Street evangelism is simply evangelism. This involves sharing the good news of Jesus Christ with lost sinners and inviting them to believe it. I frequently receive questions from Christians about street evangelism. Some are eager to learn. Some want to encourage me. Some push against street evangelism as being negative to the Christian witness. Some are disheartened by the discouragement they receive from other Christians, even discouragement from church leaders. With varying perspectives, our hearts and minds must be turned toward Scripture. In what follows, I hope to provide some simple answers for some of the most common questions about street evangelism. I’ve divided the questions into three categories. These labeled categories are directly related to the root of the common questions. Understanding the root of the questions will help us to see whether we are applying biblical standards or unbiblical standards to how we think about street evangelism.
Category # 1. God Defines Effectiveness in Evangelism
Jesus preached better than anyone in the history of the universe. Interestingly it seems at times Jesus went out of His way to trigger people with the truth. As a result, Jesus was rejected by many. The rejection Jesus experienced didn’t mean ineffectiveness. His rejection ultimately leads to the salvation of all who trust in Him. Christ’s ministry was effective because it was in obedience to the will of the Father. Our evangelism is effective when we are in obedience to the will of the Father. Effectiveness in evangelism is defined by God. Effectiveness is obedience to God. Effectiveness is not based on the reaction of the unbeliever.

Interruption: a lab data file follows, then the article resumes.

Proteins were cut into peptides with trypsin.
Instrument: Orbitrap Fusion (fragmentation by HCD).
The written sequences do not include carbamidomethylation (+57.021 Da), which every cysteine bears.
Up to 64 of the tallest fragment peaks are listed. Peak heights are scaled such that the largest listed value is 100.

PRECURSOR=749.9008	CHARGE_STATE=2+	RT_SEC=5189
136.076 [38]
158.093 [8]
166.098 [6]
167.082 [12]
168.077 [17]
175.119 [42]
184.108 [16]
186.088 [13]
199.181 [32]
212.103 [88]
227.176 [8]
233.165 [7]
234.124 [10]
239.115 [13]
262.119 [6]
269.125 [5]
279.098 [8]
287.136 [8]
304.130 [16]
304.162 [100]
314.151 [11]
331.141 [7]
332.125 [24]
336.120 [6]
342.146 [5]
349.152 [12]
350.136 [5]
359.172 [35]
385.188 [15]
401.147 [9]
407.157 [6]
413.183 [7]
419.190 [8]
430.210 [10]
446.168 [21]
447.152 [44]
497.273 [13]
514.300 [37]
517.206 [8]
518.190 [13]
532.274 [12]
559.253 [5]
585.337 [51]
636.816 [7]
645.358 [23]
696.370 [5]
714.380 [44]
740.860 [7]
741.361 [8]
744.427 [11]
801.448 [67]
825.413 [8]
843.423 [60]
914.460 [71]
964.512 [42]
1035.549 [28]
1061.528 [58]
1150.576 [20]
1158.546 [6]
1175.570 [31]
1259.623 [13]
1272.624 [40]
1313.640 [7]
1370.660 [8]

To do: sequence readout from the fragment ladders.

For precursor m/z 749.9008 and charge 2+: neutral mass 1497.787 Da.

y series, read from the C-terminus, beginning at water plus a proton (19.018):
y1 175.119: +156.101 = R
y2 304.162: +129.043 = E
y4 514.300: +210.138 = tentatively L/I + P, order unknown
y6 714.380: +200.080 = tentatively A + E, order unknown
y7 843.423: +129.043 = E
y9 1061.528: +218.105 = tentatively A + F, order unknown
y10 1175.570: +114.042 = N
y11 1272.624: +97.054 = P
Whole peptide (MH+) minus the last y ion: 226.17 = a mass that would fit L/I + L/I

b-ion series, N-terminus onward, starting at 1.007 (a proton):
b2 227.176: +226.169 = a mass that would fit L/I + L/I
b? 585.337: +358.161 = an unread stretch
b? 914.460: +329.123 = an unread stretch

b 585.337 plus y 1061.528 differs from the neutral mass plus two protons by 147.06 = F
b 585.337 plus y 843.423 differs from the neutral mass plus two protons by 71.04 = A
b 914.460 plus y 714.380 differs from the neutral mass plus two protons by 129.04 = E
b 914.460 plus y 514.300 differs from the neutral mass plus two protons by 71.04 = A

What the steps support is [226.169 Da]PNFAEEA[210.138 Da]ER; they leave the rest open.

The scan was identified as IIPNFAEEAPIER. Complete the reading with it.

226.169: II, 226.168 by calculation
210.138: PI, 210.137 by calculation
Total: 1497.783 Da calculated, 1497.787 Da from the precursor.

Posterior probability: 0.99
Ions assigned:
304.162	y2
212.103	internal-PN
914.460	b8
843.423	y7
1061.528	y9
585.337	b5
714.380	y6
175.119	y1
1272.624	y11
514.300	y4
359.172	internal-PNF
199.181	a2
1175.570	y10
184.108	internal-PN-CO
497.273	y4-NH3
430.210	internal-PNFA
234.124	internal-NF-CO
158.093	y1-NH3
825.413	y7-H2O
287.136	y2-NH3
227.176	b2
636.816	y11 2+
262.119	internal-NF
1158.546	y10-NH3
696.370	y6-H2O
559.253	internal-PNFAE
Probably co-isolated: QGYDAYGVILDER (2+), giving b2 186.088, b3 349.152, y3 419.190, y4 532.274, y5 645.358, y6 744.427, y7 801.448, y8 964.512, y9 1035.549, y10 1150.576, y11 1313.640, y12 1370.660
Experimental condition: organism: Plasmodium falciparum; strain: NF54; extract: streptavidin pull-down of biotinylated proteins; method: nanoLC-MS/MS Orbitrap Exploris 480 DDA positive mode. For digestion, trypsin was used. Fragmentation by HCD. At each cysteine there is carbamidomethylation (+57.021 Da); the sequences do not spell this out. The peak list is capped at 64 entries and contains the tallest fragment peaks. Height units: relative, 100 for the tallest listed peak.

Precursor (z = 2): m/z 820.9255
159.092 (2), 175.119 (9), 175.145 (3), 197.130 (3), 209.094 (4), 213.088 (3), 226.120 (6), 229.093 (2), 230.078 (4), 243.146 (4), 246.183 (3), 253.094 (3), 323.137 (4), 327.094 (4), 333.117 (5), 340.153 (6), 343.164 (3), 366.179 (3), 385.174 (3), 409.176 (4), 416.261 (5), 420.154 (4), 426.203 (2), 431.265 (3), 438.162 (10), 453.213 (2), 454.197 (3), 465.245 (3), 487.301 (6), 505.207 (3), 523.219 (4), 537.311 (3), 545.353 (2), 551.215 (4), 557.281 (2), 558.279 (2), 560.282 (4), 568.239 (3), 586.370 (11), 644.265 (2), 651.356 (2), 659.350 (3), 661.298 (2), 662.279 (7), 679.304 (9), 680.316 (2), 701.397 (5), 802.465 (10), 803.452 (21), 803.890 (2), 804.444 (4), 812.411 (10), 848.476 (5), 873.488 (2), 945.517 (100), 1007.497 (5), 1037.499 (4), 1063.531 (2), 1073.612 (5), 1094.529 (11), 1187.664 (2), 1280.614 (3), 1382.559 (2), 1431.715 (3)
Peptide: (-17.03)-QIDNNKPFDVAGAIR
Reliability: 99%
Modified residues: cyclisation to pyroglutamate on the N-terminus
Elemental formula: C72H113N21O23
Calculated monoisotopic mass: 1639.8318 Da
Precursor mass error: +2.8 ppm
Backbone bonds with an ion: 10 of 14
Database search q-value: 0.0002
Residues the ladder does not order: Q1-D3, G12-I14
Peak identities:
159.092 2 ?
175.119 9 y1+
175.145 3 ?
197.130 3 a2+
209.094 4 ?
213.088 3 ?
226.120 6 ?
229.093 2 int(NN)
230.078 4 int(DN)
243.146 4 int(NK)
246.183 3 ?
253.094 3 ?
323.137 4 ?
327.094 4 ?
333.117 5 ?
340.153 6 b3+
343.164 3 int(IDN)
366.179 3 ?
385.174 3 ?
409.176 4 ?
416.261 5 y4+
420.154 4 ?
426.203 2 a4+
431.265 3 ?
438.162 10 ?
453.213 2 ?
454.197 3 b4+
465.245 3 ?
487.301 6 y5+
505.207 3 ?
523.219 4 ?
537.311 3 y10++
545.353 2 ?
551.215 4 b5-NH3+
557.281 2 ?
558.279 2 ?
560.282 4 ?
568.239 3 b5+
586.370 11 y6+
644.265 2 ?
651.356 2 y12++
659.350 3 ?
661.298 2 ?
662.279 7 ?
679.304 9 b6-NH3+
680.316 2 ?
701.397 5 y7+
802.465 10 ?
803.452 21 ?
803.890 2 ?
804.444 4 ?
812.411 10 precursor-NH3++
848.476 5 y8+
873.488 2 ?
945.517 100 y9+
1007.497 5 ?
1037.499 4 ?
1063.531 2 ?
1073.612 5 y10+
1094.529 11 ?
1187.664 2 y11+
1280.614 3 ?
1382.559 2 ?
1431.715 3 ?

How do people react during street evangelism?
Just like the Bible says. Some think it is foolishness (1 Cor. 1:18). It shouldn’t be a surprise if people mock, laugh, swear, or call you names. They are doing what the Bible says they will do. Others believe the good news of Jesus to be the power of God to save (1 Cor. 1:18). They’ll rejoice. Both reactions are evident during street evangelism.
How many people have you led to Christ through street evangelism?
In the proclamation of the Gospel people are led to Christ regardless of how they respond. So, when I’ve shared the Gospel, all of them. When I haven’t shared the Gospel, no one. The Christian’s role is to share the Gospel (Rom. 10:13-15). God grants repentance (2 Tim. 2:24-25). Knowing our role and God’s role in evangelism is essential. Christians don’t have the supernatural power to cause someone to be born-again. Focusing on numbers or decisions often leads to self-righteousness or despair. I’m not advocating for focusing on numbers. However, if you want to focus on a number, then let it be how many people you faithfully share the Gospel with.